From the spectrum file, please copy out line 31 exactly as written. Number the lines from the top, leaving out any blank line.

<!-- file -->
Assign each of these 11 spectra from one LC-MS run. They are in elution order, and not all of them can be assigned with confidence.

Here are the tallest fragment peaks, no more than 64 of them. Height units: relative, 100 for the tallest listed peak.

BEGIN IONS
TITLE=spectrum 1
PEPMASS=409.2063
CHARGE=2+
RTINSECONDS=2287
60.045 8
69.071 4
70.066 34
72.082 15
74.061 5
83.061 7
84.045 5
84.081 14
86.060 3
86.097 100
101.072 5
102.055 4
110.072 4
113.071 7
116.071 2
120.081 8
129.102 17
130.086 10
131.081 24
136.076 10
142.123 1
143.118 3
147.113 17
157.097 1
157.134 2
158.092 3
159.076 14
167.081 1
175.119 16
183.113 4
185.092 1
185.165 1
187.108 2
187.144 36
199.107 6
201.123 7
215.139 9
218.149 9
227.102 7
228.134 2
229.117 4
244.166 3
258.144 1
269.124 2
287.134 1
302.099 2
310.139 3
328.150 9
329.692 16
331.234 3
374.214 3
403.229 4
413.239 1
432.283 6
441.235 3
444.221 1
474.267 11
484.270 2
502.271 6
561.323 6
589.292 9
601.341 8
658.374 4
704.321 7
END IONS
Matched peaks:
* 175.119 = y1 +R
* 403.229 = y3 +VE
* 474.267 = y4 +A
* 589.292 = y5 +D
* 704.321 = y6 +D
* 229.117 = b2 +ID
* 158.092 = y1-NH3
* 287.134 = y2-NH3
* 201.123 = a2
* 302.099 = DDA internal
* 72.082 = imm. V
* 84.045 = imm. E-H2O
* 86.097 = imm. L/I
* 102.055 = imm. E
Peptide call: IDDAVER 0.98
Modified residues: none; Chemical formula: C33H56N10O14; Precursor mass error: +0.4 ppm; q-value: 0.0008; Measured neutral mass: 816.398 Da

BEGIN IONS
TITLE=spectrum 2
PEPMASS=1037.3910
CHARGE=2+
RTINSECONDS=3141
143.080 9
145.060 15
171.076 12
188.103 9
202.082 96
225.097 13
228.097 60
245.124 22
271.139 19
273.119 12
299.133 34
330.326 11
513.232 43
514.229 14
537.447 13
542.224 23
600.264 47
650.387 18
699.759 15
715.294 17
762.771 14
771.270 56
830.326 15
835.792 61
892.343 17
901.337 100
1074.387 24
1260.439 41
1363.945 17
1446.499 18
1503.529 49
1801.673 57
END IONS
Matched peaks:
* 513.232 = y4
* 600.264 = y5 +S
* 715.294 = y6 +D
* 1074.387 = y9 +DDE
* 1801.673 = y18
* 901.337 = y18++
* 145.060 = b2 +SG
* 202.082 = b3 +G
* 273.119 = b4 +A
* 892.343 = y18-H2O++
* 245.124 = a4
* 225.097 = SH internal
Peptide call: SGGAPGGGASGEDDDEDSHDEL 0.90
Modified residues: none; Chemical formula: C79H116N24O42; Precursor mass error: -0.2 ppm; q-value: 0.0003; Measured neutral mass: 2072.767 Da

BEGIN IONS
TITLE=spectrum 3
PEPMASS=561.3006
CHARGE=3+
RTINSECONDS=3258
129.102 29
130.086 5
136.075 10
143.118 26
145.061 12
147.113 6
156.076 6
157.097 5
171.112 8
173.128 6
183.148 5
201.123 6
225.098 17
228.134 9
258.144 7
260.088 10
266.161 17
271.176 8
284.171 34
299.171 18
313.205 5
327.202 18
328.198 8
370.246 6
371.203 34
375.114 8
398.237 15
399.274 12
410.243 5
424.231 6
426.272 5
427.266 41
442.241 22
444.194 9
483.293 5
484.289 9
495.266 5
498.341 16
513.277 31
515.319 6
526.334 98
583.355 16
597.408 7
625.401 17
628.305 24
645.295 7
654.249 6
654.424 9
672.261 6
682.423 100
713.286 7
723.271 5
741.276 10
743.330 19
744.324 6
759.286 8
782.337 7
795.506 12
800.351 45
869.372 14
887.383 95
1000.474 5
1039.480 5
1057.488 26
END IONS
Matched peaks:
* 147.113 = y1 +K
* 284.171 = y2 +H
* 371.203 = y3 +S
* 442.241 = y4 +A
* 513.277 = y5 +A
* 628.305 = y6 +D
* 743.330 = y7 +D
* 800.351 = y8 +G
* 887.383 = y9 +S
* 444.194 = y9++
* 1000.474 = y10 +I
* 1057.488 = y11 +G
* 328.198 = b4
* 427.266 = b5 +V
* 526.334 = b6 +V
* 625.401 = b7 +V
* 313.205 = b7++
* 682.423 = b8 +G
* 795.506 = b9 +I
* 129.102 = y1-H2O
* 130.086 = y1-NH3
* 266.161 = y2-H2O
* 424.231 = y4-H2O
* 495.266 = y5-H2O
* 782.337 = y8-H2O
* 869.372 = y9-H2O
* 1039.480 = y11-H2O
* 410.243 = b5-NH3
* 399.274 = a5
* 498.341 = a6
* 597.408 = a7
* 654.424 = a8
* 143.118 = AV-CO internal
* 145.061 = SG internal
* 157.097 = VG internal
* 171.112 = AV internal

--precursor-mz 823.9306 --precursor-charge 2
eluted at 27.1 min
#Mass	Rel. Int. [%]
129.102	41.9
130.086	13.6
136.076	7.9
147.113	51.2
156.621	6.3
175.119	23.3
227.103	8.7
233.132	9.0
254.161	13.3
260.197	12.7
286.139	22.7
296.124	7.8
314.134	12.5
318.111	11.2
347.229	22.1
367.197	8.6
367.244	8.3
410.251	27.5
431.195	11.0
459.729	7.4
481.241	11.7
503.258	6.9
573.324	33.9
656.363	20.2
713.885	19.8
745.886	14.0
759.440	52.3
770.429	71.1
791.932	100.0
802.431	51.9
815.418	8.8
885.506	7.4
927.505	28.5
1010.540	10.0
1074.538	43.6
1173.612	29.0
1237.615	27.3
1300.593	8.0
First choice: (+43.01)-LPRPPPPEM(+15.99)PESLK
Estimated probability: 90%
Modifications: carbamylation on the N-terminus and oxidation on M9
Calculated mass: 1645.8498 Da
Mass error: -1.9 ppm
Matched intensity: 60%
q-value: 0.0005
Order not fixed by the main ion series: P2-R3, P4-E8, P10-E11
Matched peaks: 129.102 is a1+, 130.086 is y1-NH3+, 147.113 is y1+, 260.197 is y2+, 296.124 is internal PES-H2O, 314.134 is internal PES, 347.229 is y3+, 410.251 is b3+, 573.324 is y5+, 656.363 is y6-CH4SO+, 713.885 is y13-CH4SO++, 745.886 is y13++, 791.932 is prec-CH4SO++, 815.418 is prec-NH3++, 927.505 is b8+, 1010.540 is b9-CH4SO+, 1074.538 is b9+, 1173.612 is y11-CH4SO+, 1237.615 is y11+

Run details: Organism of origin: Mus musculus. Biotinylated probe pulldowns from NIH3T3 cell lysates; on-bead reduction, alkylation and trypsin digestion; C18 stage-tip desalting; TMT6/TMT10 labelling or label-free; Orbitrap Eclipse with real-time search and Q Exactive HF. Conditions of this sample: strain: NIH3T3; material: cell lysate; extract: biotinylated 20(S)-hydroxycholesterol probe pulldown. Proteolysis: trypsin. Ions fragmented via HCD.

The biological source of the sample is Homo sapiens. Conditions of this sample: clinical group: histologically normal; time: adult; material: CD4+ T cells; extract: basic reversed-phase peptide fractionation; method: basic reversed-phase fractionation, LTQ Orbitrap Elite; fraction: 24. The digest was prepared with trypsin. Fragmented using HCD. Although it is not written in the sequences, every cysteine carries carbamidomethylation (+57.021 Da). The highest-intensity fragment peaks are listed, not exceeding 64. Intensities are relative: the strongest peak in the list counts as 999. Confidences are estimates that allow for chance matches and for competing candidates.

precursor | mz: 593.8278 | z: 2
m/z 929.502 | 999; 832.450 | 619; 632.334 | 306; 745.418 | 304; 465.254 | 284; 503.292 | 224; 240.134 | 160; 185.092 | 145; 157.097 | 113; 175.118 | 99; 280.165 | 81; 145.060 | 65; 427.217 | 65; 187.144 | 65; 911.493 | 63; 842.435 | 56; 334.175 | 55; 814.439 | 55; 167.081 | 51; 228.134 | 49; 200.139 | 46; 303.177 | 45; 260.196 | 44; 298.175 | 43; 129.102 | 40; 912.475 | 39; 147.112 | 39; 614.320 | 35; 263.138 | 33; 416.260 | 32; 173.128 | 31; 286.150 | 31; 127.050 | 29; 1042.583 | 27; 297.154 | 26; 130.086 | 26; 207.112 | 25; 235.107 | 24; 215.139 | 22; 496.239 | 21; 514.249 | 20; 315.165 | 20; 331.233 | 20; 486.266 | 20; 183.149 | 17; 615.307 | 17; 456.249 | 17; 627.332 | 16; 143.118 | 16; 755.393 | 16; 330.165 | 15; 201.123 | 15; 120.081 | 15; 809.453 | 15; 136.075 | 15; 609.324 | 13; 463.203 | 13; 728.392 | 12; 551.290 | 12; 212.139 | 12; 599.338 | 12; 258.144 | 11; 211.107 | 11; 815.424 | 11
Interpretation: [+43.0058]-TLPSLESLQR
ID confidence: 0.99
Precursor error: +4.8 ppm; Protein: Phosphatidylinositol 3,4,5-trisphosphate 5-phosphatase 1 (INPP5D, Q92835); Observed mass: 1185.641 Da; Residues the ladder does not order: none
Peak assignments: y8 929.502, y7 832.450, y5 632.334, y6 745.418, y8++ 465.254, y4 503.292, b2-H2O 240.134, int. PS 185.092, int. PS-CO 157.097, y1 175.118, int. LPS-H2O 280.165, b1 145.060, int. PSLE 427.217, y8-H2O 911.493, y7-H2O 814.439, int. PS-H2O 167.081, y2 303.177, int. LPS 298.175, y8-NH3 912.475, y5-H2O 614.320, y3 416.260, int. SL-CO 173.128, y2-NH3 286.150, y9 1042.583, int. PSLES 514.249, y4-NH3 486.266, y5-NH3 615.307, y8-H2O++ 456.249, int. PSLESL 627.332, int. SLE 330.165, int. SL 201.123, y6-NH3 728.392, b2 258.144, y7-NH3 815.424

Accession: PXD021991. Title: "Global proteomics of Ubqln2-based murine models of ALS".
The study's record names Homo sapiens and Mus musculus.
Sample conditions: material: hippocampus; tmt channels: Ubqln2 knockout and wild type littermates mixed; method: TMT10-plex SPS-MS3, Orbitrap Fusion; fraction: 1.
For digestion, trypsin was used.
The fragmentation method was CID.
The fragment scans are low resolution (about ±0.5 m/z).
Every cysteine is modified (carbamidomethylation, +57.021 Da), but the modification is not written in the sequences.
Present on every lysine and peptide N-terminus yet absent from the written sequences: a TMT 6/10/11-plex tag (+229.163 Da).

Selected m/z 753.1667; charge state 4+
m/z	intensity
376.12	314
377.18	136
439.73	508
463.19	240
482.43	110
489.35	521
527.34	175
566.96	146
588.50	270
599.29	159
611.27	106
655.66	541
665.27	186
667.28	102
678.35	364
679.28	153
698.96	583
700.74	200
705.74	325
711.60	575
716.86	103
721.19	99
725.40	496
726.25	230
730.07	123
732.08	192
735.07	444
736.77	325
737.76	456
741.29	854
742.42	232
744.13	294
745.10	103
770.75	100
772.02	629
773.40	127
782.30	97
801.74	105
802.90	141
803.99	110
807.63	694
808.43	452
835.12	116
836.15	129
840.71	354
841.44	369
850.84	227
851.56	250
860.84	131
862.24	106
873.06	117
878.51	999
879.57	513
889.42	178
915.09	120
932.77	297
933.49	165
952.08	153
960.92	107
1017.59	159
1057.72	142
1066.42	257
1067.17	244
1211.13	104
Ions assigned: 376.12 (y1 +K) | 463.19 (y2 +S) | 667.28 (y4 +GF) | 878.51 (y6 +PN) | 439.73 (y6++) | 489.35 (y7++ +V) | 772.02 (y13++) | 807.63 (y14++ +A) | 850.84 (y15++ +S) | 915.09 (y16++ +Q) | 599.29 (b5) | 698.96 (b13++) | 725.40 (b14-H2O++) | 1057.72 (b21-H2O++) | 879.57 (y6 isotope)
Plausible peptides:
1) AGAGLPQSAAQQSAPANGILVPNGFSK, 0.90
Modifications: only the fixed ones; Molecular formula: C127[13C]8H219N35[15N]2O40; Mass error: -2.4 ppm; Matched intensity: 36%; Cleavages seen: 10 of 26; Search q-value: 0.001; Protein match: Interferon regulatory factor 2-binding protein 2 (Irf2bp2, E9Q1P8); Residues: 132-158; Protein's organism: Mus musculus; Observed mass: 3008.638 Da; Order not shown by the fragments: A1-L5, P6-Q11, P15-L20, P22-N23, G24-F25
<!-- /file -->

157.097 1